If the first radio frequency identification tag value was greater than the second radio frequency identification tag value, the process gives a wrong direction indication (step 510). The wrong direction indication may be signaled or otherwise presented to the driver by visual indicator 414 or audio alarm 416 both of FIG. 4.

Next, the process returns again to step 502. If the first radio frequency identification tag value was less than or equal to the second radio frequency identification tag value, the process returns again to step 502 without an alarm condition as the vehicle was traveling in the proper direction. The process of FIG. 5 is repeated continuously for the safety of the driver and the safety of others. As a result, drivers are able to quickly realize that the vehicle is incorrect in order to avoid accidents, damage to property, and injuries.

With reference to FIG. 6, a flowchart for an alternative process for indicating direction based on radio frequency identification tags is depicted in accordance with the illustrative embodiments. The process of FIG. 6 may be implemented by components of automotive computing platform 400 or embedded processor 408 of FIG. 4 in vehicle 306 of FIG. 3. In another embodiment, the process of FIG. 6 may be performed entirely by radio frequency identification tag reader 410 of FIG. 4.

In one illustrative embodiment, the radio frequency identification tags may be embedded in a reoccurring sequence. The reoccurring sequence does not require that the values of the radio frequency identification tag only increase but instead may follow the predefined sequence. For example, the information or values of the radio frequency identification tags may be encoded as two bits that are stored in the radio frequency identification tag in which the numbers follow the sequence 0, 1, 2, 3, 0, . . . The transition from 3 to 0 is not monotonically increasing and is treated as a special case when traveling in the correct direction. Conversely, the transition from 0 to 3 is taken as a special case when traveling in the wrong direction.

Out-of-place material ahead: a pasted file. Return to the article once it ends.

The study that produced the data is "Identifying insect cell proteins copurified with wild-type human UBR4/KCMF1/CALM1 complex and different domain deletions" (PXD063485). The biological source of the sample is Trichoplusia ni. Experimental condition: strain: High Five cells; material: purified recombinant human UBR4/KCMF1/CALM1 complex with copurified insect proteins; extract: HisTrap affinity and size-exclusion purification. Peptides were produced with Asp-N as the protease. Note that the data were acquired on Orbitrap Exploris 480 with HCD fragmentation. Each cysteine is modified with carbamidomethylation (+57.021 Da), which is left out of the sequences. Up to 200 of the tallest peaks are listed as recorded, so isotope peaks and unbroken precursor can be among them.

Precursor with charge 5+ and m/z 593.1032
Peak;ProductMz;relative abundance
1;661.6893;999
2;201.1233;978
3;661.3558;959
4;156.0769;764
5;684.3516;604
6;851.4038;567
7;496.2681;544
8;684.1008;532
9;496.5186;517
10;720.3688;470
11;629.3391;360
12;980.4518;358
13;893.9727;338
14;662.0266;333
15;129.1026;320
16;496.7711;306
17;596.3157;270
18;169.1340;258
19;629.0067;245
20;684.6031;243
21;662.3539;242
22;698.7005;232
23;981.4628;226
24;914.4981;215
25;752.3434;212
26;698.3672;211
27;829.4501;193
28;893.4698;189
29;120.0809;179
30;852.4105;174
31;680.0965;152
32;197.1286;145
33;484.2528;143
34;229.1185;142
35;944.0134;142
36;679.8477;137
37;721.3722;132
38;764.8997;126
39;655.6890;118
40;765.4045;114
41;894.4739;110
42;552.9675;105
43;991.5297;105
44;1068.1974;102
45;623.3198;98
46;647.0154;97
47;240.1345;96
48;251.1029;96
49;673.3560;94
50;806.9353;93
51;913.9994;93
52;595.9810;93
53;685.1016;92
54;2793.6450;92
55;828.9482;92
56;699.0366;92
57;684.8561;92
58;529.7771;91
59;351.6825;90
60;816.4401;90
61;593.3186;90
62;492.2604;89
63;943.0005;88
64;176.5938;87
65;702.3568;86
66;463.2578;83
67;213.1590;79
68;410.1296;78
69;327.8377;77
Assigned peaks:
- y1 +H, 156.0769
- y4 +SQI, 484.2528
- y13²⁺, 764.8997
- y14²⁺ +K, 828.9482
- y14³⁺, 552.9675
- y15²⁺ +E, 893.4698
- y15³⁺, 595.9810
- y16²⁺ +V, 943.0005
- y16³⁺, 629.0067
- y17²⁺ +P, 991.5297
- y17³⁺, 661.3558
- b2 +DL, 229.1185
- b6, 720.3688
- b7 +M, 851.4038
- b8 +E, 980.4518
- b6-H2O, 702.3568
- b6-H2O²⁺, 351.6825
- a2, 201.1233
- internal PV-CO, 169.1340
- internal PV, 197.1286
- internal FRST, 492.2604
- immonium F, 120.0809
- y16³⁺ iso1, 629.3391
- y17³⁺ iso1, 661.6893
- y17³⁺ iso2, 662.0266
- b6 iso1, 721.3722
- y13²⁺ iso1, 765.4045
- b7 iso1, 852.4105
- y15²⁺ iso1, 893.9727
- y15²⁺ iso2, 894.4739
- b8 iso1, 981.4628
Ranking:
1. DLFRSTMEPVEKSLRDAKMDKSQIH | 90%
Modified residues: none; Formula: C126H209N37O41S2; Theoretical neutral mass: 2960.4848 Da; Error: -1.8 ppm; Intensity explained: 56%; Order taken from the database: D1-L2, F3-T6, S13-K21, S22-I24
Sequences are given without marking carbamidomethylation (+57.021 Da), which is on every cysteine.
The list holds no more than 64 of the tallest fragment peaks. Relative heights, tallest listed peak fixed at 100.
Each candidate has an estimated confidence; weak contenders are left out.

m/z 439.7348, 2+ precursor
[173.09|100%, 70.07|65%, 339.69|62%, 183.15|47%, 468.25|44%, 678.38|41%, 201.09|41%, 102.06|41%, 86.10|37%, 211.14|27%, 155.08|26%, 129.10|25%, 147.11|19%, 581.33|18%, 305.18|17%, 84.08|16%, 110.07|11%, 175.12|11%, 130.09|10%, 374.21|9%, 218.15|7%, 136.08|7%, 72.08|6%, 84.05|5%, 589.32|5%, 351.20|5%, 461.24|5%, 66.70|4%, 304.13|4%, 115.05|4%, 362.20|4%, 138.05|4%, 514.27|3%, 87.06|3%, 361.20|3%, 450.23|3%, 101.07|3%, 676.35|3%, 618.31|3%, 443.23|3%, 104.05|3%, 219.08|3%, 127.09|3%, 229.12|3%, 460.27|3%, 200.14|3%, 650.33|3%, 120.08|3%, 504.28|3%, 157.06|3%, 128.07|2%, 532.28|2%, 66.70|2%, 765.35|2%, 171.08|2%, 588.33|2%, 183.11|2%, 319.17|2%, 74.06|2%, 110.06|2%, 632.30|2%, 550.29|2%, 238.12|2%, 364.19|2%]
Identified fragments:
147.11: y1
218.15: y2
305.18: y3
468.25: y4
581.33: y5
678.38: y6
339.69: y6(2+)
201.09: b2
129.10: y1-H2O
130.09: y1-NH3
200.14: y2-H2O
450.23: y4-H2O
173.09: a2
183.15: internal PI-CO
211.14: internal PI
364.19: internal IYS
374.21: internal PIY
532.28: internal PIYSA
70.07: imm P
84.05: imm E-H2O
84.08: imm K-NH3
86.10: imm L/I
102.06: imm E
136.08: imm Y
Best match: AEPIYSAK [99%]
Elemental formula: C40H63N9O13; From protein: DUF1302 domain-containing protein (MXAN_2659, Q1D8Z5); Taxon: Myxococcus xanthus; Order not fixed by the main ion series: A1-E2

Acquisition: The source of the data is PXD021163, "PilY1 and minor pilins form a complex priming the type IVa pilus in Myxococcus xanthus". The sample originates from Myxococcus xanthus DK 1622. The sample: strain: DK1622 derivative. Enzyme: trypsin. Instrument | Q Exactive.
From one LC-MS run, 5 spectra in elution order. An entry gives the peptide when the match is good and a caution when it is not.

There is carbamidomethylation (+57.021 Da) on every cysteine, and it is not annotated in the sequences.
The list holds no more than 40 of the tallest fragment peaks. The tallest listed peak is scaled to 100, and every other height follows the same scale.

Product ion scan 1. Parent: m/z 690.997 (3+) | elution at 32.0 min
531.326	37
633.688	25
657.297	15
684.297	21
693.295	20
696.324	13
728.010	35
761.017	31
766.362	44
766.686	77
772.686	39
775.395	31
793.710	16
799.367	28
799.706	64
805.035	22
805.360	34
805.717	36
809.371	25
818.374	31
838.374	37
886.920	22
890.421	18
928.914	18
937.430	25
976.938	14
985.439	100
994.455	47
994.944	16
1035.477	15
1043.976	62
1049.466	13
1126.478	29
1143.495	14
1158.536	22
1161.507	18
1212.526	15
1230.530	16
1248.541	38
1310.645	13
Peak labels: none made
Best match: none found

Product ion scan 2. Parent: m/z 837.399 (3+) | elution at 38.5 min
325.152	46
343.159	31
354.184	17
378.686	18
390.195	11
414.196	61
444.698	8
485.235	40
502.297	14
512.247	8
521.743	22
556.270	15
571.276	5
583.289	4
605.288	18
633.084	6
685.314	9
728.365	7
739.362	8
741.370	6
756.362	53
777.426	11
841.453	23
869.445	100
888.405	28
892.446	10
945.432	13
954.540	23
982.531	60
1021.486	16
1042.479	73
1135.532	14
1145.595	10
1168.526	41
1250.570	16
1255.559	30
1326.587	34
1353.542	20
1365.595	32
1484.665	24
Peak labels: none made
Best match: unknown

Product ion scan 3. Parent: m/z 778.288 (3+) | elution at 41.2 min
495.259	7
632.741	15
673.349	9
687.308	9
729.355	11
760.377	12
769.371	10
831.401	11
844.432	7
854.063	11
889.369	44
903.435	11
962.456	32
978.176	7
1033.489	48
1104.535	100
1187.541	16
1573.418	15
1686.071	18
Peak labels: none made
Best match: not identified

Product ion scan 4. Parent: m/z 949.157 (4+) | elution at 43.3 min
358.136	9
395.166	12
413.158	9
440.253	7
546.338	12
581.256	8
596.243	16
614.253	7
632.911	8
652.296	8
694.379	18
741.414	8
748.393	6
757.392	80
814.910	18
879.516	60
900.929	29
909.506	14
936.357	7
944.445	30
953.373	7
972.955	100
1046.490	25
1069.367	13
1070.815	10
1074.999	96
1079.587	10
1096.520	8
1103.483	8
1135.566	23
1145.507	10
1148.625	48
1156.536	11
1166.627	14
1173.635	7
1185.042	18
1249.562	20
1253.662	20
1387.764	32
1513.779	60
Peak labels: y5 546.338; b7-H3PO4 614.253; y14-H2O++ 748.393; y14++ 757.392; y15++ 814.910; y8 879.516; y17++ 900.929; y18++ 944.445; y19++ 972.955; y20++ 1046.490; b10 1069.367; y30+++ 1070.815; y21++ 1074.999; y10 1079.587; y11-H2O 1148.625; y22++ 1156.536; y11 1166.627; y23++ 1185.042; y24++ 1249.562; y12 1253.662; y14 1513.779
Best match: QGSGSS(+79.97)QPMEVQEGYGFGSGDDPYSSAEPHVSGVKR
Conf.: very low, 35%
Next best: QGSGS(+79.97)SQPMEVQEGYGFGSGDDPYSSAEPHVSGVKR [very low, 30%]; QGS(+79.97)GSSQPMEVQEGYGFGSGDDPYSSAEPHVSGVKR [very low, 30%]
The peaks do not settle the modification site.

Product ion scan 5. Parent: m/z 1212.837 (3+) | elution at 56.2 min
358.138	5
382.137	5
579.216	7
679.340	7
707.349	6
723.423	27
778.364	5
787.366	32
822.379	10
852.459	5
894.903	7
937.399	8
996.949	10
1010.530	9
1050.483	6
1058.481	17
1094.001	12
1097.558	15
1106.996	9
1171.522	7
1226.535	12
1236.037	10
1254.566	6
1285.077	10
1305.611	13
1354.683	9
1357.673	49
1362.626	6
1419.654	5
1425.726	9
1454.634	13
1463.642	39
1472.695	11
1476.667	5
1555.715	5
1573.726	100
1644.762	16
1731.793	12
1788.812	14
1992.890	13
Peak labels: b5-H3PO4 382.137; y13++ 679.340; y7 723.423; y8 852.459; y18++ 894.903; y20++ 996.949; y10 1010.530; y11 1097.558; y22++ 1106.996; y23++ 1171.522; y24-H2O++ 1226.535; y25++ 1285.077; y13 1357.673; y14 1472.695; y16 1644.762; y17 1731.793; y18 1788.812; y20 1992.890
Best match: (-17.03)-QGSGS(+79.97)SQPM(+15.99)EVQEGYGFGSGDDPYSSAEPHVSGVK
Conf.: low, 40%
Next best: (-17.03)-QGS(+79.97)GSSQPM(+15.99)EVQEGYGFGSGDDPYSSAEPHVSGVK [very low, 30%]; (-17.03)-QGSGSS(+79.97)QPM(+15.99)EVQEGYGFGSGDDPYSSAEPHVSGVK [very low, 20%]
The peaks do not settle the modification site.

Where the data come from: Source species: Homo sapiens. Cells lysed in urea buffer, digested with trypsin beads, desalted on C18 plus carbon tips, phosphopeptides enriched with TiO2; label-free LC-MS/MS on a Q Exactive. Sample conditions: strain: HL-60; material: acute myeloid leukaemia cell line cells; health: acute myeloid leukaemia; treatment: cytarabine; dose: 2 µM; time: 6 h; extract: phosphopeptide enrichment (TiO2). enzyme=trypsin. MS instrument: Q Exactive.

The process begins by reading the last tag (step 602). For example, the last tag may be the value “0” stored in radio frequency identification tag 310 of FIG. 3. Next, the process reads the current tag (step 604). For example, the current tag may be the value “3” stored in radio frequency identification tag 308 of FIG. 3. Next, the process determines whether the last tag value is less than or equal to the current tag value (step 606).

If the last tag value is greater than the current tag value, the process determines whether the wrap around condition from the last value is in sequence with the first value (step 608). The last identification is in sequence if the last value and the current value follows the predefined sequence even if the current value is greater than the last value. For example, a vehicle is still traveling in the correct direction if the last value was “3” and the current value is “0” where the sequence is 0, 1, 2, 3, 0, . . . If the wrap around condition from the last value is in sequence with the first value, the process sets the last value equal to the current value (step 610). Next, the process reads the current tag (step 604).

If the wrap around condition from the last value is not in sequence with the first value in step 608, the process gives a wrong direction indication (step 612). The wrong direction indication may be signaled or otherwise presented to the driver by visual indicator 414 or audio alarm 416 both of FIG. 4. Next, the process sets the last value equal to the current value (step 610).

If the process determines the last value is less than or equal to the current value in step 606, the process determines whether the wrap around condition from the first value is in sequence with the last value (step 614). If the wrap around condition from the first value is in sequence with the last value, the process gives a wrong direction indication (step 612). If the wrap around condition from the first value is not in sequence with the last value in step 614, the process sets the last value equal to the current value.

The values used in FIG. 6 are a repeating or reoccurring sequence where a specified sequence reoccurs. For example, FIG. 6 may use values such as 001, 002, 003, 001 . . . . The values used in FIG. 5 are an ordinal sequence that does not repeat. For example, FIG. 5 may use numbers corresponding to State mile markers for the department of transportation such as . . . , 110, 111, 112, 113, . . . .